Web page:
The Center for Clinical Epidemiology and Biostatistics (CCEB) and the Department of Neurology, including the Division of Child Neurology, all of the Perelman School of Medicine (PSOM) at the University of Pennsylvania (Penn), propose to continue and enhance an innovative, rigorous, and successful two- to three- year research training program for clinicians in neurologic clinical epidemiology. This training program attracts trainees from institutions nationwide;its graduates are placed in institutions nationwide, resulting in a program of high impact. The training program consists of required courses in epidemiology, clinical research methodology, biostatistics, and neurologic clinical epidemiology;elective courses relevant to the trainees'methodological interests;journal clubs and clinical research conferences conducted by participating faculty in the CCEB and the Department of Neurology;extensive independent readings;instruction in the responsible conduct of research;a professional development series;grant writing and grant development experiences;an apprenticeship experience with an experienced investigator;and the completion of an independent research project in neurologic clinical research. The program: 1) trains clinicians to be rigorous and independent academic investigators able to use the range of approaches available in epidemiology to address research issues in neurologic diseases related to the etiology, prognosis, prevention and early detection, treatment, clinical economics, technology assessment, medical decision making, and quality of patient care;2) provides closely mentored research experiences with faculty preceptors in clinical epidemiology and neurology;and 3) strengthen the links between traditional epidemiology and neurology. Trainees matriculate in the Master of Science in Clinical Epidemiology (MSCE) program. Strengths of the proposed program are: 1) the long history of successful research and training programs in the CCEB and the Department of Neurology, including this training program;2) the collaborative links that have been forged among faculty with interests in clinical research in neurologic diseases;3) the comprehensive course offerings and research programs that are available to trainees;and 4) an extensive set of experienced and multidisciplinary faculty with successful training records. In addition, numerous existing large databases that can be used for research projects and training, a broad array of specialized analytic capabilities available for clinical studies employing methods of clinical epidemiology (e.g., clinical trials, case-control, cohort research, etc.), and commitmet of faculty to collaborative research and training, combine to provide an ideal environment for this training program. Finally, Penn and the PSOM promote an academic environment in which basic and clinical research are encouraged and viewed as attractive career paths for physicians.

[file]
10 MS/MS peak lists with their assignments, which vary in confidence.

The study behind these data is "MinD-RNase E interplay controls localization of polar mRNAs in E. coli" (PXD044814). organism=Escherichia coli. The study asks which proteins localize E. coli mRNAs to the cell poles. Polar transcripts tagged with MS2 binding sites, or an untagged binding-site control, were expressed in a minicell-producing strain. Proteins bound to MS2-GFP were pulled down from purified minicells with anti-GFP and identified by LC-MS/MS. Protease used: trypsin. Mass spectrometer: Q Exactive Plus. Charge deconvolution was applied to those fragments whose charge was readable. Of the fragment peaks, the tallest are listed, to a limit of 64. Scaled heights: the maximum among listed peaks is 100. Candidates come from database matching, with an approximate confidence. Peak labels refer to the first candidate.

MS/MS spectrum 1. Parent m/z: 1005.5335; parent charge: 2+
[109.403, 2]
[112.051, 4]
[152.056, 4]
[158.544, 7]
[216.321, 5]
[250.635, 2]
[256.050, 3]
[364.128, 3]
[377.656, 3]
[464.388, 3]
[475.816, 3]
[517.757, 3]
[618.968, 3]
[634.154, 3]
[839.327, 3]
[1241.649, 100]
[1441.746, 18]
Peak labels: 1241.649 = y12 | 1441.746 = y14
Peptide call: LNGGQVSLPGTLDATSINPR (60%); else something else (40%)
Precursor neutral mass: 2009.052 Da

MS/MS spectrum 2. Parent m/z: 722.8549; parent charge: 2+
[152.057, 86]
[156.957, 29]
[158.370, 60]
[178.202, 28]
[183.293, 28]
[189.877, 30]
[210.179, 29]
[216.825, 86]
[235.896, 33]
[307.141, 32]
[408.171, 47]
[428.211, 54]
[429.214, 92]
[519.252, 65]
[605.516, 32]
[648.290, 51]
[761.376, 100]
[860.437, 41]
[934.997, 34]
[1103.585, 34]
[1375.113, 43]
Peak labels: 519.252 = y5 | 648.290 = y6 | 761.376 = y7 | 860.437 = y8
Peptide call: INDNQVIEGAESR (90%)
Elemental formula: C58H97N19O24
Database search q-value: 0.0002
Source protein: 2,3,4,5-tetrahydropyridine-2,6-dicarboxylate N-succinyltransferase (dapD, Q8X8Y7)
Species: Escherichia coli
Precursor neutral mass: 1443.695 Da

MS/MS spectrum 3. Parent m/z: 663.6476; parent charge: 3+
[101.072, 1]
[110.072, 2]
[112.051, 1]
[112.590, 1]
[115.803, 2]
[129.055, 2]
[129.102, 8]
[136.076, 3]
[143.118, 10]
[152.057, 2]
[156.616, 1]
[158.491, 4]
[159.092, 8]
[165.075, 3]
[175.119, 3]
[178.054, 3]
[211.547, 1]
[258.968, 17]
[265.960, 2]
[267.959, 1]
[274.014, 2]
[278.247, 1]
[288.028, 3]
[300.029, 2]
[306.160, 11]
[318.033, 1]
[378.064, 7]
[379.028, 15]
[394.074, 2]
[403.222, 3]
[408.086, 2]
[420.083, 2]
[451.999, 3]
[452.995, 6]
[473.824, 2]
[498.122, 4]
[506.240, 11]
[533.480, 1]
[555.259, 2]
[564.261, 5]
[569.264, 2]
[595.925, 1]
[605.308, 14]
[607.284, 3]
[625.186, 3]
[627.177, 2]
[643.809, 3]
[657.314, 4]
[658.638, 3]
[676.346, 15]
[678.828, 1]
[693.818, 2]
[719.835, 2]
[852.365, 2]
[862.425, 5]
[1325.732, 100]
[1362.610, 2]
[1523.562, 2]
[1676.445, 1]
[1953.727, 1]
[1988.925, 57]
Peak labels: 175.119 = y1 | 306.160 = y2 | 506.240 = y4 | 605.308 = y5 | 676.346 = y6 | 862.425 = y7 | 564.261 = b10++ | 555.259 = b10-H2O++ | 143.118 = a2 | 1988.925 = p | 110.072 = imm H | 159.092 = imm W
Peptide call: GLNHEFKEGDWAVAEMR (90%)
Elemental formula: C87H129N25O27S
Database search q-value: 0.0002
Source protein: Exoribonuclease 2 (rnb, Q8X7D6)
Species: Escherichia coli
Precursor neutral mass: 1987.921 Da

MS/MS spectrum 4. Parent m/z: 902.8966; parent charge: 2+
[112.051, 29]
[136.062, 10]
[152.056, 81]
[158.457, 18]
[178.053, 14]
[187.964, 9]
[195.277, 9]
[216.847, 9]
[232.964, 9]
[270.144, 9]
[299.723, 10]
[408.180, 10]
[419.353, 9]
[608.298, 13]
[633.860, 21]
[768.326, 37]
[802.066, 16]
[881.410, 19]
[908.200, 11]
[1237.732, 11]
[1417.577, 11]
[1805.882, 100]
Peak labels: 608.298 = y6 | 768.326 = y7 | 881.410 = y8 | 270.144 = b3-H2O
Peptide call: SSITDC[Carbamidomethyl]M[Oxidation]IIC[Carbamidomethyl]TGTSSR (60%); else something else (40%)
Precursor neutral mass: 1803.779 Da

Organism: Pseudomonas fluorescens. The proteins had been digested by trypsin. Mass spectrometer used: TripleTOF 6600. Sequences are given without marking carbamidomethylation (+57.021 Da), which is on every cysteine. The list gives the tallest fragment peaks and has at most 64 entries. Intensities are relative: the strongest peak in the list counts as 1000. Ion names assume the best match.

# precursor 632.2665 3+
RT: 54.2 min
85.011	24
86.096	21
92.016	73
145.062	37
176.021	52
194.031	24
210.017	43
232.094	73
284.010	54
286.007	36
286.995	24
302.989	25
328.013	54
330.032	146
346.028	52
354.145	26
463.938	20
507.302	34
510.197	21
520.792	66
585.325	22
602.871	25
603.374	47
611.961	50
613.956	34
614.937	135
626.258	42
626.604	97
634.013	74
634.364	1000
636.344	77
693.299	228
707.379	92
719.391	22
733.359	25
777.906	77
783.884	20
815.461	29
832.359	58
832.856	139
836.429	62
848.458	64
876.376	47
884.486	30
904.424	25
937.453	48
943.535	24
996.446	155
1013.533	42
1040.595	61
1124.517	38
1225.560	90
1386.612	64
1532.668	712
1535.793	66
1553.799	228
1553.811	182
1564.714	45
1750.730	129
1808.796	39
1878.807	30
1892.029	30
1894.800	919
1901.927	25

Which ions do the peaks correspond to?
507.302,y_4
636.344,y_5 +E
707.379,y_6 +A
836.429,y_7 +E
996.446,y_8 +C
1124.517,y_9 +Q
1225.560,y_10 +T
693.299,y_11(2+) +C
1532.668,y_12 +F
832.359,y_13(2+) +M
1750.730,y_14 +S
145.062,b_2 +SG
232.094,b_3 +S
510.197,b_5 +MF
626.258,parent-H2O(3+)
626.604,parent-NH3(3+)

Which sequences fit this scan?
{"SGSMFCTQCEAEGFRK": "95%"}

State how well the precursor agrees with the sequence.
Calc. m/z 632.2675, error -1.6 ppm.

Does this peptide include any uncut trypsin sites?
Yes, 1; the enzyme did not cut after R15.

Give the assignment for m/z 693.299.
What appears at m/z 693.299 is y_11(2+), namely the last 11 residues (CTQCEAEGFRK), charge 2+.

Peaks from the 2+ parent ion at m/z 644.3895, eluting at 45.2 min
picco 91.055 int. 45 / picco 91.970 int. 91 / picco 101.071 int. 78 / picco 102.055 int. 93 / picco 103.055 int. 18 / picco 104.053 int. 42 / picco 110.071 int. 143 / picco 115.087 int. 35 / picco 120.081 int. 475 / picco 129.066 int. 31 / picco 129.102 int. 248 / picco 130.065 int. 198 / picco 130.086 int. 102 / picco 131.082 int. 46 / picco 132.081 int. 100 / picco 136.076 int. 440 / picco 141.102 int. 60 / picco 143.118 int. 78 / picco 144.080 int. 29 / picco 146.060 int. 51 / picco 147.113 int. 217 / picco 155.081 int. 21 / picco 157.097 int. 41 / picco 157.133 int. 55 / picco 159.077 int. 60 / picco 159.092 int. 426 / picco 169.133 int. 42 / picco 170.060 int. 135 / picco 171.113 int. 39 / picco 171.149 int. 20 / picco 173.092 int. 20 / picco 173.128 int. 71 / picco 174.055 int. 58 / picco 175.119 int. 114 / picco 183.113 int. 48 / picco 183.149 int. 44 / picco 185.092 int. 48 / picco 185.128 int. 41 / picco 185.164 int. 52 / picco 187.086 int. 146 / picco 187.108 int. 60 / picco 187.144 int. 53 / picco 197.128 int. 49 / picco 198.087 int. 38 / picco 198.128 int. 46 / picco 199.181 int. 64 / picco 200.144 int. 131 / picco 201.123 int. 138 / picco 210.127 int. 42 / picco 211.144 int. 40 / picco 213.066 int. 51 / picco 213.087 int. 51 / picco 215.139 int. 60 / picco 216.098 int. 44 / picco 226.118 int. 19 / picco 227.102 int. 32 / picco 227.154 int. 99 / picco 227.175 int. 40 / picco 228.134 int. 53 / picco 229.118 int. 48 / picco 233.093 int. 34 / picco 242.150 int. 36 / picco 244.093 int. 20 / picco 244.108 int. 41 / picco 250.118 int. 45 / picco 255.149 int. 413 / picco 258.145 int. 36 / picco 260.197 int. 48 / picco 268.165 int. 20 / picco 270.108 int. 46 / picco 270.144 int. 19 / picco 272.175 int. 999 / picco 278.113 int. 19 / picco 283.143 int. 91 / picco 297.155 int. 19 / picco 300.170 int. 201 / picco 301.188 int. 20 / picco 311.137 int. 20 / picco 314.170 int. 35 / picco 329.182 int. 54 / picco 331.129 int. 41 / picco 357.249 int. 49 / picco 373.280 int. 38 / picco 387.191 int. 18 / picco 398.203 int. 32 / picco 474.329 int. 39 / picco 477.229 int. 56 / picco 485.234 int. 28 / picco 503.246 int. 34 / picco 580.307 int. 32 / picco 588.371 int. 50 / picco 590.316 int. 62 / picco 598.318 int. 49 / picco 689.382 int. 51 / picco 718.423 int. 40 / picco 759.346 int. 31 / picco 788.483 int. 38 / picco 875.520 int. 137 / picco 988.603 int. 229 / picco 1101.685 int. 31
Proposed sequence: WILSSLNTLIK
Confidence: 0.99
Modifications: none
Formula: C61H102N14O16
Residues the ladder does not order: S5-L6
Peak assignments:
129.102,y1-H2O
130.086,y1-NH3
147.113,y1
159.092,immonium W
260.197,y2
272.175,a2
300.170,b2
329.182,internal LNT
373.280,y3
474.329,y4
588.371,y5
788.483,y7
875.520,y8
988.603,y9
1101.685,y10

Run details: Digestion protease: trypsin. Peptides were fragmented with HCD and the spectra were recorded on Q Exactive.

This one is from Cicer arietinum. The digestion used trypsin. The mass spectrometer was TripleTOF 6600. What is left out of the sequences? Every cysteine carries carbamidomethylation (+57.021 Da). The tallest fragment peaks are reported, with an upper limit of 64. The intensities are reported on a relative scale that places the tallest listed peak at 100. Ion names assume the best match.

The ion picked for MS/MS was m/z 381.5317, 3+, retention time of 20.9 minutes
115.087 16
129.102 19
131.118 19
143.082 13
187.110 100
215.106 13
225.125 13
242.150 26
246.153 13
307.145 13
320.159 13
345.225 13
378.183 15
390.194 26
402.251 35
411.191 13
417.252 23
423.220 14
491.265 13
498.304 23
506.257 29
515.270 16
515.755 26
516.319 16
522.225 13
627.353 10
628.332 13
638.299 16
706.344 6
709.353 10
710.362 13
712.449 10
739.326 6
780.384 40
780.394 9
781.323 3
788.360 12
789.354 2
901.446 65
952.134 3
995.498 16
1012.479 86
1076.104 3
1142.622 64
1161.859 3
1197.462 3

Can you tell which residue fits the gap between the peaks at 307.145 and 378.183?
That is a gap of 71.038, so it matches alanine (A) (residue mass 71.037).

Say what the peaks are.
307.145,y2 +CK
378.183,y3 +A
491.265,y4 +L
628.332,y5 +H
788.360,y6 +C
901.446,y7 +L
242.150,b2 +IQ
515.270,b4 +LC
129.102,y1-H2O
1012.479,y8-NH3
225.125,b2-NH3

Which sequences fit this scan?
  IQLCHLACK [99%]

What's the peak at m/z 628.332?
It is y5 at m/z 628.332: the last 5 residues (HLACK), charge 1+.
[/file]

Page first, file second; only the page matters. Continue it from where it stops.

Public Health Relevance